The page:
M R N Prasad
Articles written in Journal of Biosciences
Volume 1 Issue 2 June 1979 pp 185-205
The present study was carried out to determine the detailed histological and cytological features of the excurrent ducts of the male reproductive system in the rhesus monkey. The excurrent ducts show a regional difference in their histological features. The use of some of these features as histological markers and their possible functional significance are discussed.
The epithelial cells in the different components of the excurrent duct system possess cytological features which suggest their involvement in absorption and the secretion of different products into the lumen.
Volume 2 Issue 3 September 1980 pp 261-266
Ultrastructural studies on the spermatozoa in different regions of the epididymis of the rhesus monkey have shown that the process of sperm maturation is associated with the caudad migration of the cytoplastmic droplet, a reduction in the volume of the cytoplasmic droplet, and an obvious wrinkling of the plasma membrane surrounding the head of the spermatozoa. These changes are completed by the time the spermatozoa reach the distal-middle segment of the epididymis. The present studies also indicate that spermatozoa are incorporated into the intraepithelial cells in the epidymis. This finding suggests that spermiophagy is a normal occurrence in the epidymis of rhesus monkey.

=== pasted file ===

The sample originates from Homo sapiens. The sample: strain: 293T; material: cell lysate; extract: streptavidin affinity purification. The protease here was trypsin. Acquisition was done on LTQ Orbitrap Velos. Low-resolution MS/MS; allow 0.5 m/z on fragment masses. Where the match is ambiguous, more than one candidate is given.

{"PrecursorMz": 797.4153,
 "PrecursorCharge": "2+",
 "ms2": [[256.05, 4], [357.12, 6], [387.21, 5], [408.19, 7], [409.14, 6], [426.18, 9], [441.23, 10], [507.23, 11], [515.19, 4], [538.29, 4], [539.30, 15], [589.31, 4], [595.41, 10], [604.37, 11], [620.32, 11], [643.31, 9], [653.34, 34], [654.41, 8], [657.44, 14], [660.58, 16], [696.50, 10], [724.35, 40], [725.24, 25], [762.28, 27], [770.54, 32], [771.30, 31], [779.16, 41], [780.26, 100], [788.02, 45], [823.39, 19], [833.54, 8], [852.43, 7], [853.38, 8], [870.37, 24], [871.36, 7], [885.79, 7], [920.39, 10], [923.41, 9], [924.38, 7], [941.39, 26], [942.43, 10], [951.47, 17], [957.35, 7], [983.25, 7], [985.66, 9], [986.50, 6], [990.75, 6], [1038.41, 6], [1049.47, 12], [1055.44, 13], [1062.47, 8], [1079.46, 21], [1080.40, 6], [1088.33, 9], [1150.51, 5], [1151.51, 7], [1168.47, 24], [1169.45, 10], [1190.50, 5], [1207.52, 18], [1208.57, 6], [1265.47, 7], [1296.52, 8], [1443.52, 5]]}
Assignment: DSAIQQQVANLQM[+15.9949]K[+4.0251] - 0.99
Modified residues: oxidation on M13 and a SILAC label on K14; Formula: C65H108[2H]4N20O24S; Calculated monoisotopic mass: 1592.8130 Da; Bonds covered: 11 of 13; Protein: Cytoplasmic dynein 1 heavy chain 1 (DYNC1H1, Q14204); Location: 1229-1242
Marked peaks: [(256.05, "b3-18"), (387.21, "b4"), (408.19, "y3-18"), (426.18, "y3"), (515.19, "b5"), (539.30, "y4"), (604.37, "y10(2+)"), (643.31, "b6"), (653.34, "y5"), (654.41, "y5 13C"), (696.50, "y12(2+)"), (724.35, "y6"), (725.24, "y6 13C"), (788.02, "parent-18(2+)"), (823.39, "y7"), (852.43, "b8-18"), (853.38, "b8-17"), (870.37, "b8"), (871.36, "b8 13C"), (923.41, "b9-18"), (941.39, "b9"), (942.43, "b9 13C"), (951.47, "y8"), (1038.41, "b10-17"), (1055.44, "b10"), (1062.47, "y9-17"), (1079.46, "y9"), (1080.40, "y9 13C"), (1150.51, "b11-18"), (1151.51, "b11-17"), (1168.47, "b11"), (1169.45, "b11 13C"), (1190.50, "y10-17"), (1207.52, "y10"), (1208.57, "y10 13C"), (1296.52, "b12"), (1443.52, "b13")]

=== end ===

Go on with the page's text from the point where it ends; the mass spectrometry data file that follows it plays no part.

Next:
Volume 4 Issue 4 December 1982 pp 469-479
The ultrastructural features of the principal cell in the epididymal epithelium of the monkey epididymis are suggestive of the cell carrying out a dual function of absorption and secretion. Both these functions occur on the luminal surface of the cell as well as on the lateral and basal aspects of the cell which face the intercellular spaces. Transmision Electron Microscopic studies of epididymal tissues following their impregnation with lanthanum nitrate indicated that the intercellular spaces are effectively sealed-off from the luminal space by the apically situated tight junctions between adjoining principal cells. The intercellular spaces are contiguous with the perivascular spaces of the subepithelial blood capillaries. It is suggested that the absorptive and secretory functions occuring on the apical surface of cells may be related to the creation of an appropriate intraluminal milieu for the maturation of spermatozoa while the occurrence of these functions in the intercellular spaces may represent an exchange of substances between the principal cells and the subepithelial capillaries.
Volume 6 Issue S2 July 1984 pp 107-119
The importance of developing of drugs which could be taken post-coitally or used once-a-month in the case of a delay in the onset of the menses is well recognized. The availability of such technology would limit exposure to fertility regulating agents to such occasions where there is coital exposure or possibility of pregnancy.
Methods of post-coital contraception used so far include IUD’s inserted post-coitally, estrogens, and combinations of estrogens and gestagens. These are reserved primarily for emergency situations to protect women from unwanted pregnancy resulting from rape or unprotected coitus. Levonorgestrel has shown satisfactory results in terms of contraceptive efficacy and is being further evaluated clinically. A number of problems inherent in the development of post-coital contraception are discussed.